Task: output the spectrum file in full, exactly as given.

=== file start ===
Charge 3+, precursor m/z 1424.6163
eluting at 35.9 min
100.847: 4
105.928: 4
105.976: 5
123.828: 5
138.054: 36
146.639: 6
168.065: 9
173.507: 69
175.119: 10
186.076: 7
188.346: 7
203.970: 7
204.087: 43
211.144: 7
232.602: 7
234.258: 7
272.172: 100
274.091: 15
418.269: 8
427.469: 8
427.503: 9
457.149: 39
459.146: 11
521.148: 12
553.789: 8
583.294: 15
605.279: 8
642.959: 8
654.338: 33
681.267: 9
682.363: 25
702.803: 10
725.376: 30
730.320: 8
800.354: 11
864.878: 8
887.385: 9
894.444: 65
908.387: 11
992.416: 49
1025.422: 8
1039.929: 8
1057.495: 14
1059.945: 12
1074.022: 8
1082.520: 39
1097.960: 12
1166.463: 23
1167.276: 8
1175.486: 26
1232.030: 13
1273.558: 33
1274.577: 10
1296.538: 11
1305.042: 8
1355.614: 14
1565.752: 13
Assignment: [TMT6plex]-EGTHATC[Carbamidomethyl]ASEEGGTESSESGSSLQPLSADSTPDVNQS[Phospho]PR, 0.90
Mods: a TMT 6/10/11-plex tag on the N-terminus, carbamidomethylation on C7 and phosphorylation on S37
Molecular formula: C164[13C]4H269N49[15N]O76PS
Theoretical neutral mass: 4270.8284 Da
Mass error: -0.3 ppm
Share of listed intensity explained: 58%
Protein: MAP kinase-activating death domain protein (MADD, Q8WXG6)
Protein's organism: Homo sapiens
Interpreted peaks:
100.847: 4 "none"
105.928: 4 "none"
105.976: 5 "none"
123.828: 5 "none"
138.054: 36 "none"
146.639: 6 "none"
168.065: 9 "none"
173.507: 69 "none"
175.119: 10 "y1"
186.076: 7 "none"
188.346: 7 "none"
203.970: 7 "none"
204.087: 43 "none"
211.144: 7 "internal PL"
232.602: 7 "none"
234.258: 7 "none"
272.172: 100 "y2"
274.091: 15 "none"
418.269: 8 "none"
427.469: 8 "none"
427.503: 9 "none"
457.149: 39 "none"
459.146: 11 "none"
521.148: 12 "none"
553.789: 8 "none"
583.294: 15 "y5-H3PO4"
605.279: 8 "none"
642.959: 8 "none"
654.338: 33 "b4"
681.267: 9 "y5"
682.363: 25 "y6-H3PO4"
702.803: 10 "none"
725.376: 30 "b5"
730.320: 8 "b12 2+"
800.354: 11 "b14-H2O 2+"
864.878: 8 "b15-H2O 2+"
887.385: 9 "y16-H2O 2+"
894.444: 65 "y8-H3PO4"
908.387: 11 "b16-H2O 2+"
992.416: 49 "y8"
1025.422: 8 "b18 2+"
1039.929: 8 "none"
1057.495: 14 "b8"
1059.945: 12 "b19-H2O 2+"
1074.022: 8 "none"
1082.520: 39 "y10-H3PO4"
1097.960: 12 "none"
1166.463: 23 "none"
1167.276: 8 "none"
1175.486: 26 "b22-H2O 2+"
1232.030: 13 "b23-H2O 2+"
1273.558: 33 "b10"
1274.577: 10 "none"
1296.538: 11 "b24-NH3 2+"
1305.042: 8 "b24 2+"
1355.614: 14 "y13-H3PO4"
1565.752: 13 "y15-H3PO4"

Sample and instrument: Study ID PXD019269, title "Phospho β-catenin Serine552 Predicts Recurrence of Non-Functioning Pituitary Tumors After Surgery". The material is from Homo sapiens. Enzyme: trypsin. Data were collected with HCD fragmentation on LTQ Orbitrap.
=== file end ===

Charge 3+, precursor m/z 1424.6163
eluting at 35.9 min
100.847: 4
105.928: 4
105.976: 5
123.828: 5
138.054: 36
146.639: 6
168.065: 9
173.507: 69
175.119: 10
186.076: 7
188.346: 7
203.970: 7
204.087: 43
211.144: 7
232.602: 7
234.258: 7
272.172: 100
274.091: 15
418.269: 8
427.469: 8
427.503: 9
457.149: 39
459.146: 11
521.148: 12
553.789: 8
583.294: 15
605.279: 8
642.959: 8
654.338: 33
681.267: 9
682.363: 25
702.803: 10
725.376: 30
730.320: 8
800.354: 11
864.878: 8
887.385: 9
894.444: 65
908.387: 11
992.416: 49
1025.422: 8
1039.929: 8
1057.495: 14
1059.945: 12
1074.022: 8
1082.520: 39
1097.960: 12
1166.463: 23
1167.276: 8
1175.486: 26
1232.030: 13
1273.558: 33
1274.577: 10
1296.538: 11
1305.042: 8
1355.614: 14
1565.752: 13
Assignment: [TMT6plex]-EGTHATC[Carbamidomethyl]ASEEGGTESSESGSSLQPLSADSTPDVNQS[Phospho]PR, 0.90
Mods: a TMT 6/10/11-plex tag on the N-terminus, carbamidomethylation on C7 and phosphorylation on S37
Molecular formula: C164[13C]4H269N49[15N]O76PS
Theoretical neutral mass: 4270.8284 Da
Mass error: -0.3 ppm
Share of listed intensity explained: 58%
Protein: MAP kinase-activating death domain protein (MADD, Q8WXG6)
Protein's organism: Homo sapiens
Interpreted peaks:
100.847: 4 "none"
105.928: 4 "none"
105.976: 5 "none"
123.828: 5 "none"
138.054: 36 "none"
146.639: 6 "none"
168.065: 9 "none"
173.507: 69 "none"
175.119: 10 "y1"
186.076: 7 "none"
188.346: 7 "none"
203.970: 7 "none"
204.087: 43 "none"
211.144: 7 "internal PL"
232.602: 7 "none"
234.258: 7 "none"
272.172: 100 "y2"
274.091: 15 "none"
418.269: 8 "none"
427.469: 8 "none"
427.503: 9 "none"
457.149: 39 "none"
459.146: 11 "none"
521.148: 12 "none"
553.789: 8 "none"
583.294: 15 "y5-H3PO4"
605.279: 8 "none"
642.959: 8 "none"
654.338: 33 "b4"
681.267: 9 "y5"
682.363: 25 "y6-H3PO4"
702.803: 10 "none"
725.376: 30 "b5"
730.320: 8 "b12 2+"
800.354: 11 "b14-H2O 2+"
864.878: 8 "b15-H2O 2+"
887.385: 9 "y16-H2O 2+"
894.444: 65 "y8-H3PO4"
908.387: 11 "b16-H2O 2+"
992.416: 49 "y8"
1025.422: 8 "b18 2+"
1039.929: 8 "none"
1057.495: 14 "b8"
1059.945: 12 "b19-H2O 2+"
1074.022: 8 "none"
1082.520: 39 "y10-H3PO4"
1097.960: 12 "none"
1166.463: 23 "none"
1167.276: 8 "none"
1175.486: 26 "b22-H2O 2+"
1232.030: 13 "b23-H2O 2+"
1273.558: 33 "b10"
1274.577: 10 "none"
1296.538: 11 "b24-NH3 2+"
1305.042: 8 "b24 2+"
1355.614: 14 "y13-H3PO4"
1565.752: 13 "y15-H3PO4"

Sample and instrument: Study ID PXD019269, title "Phospho β-catenin Serine552 Predicts Recurrence of Non-Functioning Pituitary Tumors After Surgery". The material is from Homo sapiens. Enzyme: trypsin. Data were collected with HCD fragmentation on LTQ Orbitrap.